Season of Australian orange exports to China about to kick off

"Bleak finish for Egyptian orange import season"

China has entered the final week for the selection and packaging of late-season oranges. The 2017 orange production season has come to an end. At the same time, US oranges, Egyptian oranges, and Spanish oranges are all entering the final stage of their production seasons. The overall condition of the Chinese orange market during the last production season was depressed. The market condition was similarly disastrous for imported Egyptian oranges. Most importers suffered losses from the beginning of the production season until the very end. Only the quality of late-season Spanish oranges was relatively good and had some potential for profit.

Australia and South Africa have begun to select and package oranges for the upcoming, scorching hot Chinese summer. Mr. Xie Jinshan, CEO of the Shenzhen GoldAnda Agricultural Technology Development Co., Ltd. (hereafter GoldAnda) recently visited Nippys farms in Australia and the Gogo farms in South Africa. He stated that Australian orange production has slightly decreased this year, but the fruit size is slightly larger than last year. A larger share of the production volume meets the requirement for export to China. The taste and sweetness is also better than last year.

The production volume of South African oranges increased, but the fruit size is slightly smaller than last year. The area recently suffered from hail and other extreme weather conditions, but this only had limited influence on the overall production volume.

GoldAnda is a global leader in orange retail. They annually sell more than 1000 shipping containers full of oranges. GoldAnda has developed a strong cooperation with Australian Nippys in recent years. Together they have worked hard to make Nippys the number one Australian orange brand in China. At the same time, GoldAnda developed a good working relation with high-end South African brand Gogo. Their import volume has increased by 30%. Australian and South African oranges are already underway to Chinese ports and will soon arrive.

Xie Jinshan - CEO
Shenzhen GoldAnda Agricultural Technology Development Co., Ltd.
Telephone number: +86 755 2515 4488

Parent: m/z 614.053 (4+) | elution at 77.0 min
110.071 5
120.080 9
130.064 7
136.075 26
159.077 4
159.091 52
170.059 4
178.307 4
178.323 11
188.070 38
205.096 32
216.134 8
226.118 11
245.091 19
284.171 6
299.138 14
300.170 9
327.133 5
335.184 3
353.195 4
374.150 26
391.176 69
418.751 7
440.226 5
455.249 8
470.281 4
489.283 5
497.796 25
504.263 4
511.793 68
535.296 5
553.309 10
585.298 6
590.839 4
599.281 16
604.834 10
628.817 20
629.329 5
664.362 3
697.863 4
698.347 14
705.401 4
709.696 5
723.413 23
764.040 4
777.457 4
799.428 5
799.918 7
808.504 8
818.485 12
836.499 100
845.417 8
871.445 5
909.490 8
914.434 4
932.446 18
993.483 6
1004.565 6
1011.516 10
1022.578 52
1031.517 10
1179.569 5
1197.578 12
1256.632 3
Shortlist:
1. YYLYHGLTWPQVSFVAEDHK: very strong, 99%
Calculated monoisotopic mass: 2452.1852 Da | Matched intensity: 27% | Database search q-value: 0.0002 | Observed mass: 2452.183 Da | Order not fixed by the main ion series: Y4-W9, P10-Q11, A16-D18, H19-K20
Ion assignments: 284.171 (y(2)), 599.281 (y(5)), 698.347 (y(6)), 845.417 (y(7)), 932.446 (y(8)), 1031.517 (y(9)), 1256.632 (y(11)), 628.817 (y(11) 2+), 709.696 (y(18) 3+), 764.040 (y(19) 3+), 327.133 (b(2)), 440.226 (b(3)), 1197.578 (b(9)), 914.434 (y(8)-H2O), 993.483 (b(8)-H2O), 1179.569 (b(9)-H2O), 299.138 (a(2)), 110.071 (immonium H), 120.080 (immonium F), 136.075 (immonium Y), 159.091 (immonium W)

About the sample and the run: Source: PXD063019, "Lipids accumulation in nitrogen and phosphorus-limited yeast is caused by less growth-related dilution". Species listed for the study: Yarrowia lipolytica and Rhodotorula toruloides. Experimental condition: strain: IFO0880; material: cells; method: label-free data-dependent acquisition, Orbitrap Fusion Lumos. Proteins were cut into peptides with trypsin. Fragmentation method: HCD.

E-mail address:

Publication date: 6/7/2018

Pest-free recognition for South Australian citrus a boost for exports to China

One of the world’s leading premium orange growing regions has been formally granted pest free status by the Chinese Government, raising hopes of continued growth of South Australian citrus exports to Asia.

South Australia is the only mainland Australian state that is free of fruit flies. Its Riverland region is renowned for producing some of the world’s highest quality table oranges.

The Chinese recognition follows on from Indonesian recognition of the Riverland as a Pest Free Area (PFA) in December 2016 and China’s recognition of the Riverland in May last year for the export of nectarines.

Other export markets recognizing the Riverland PFA include the United States, Thailand, Japan and New Zealand.

The Chinese Government had previously required all Australian oranges to undergo rigorous temperature and loading protocols, which added about AUD$200 (US$153) per metric ton (MT) to export costs.

The changes come at an opportune time when Australian citrus exports to China are increasing and are set to reach a record of 85,000MT in 2017.

Located along the Murray River about 250km (155mi) east of the South Australian capital Adelaide, the Riverland is the third largest citrus growing region in Australia, with a high proportion of Navel oranges.

Impi Citrus exports more than 1,000MT of navel oranges from its Riverland packing plant in Renmark to Asia each year with Japan as its largest international market.

Previously the company’s orders for China had to be sent to a specialist facility in Victoria to be chilled before being loaded into a container where the oranges needed to be kept at 3°C (37.4°F) for 21 days, adding about $5,000 (US$3,826) to the cost per 25MT container. The new certification will also cut shipping time to about 14 days.

Impi Citrus marketing manager Ben Cant said the pest free certification was a massive win for Riverland exporters and gave them a competitive price and timing edge over Australian producers in other regions.

“Potentially it means that the stock we land in China will be a week younger and it also means we are able to react to the market with a lot more flexibility because we’re not chilling fruit down,” Cant said.

“The Japanese and Chinese are very quality focused and they have continued to recognize the quality of Australian citrus so we think it’s going to increase our ability to ship to China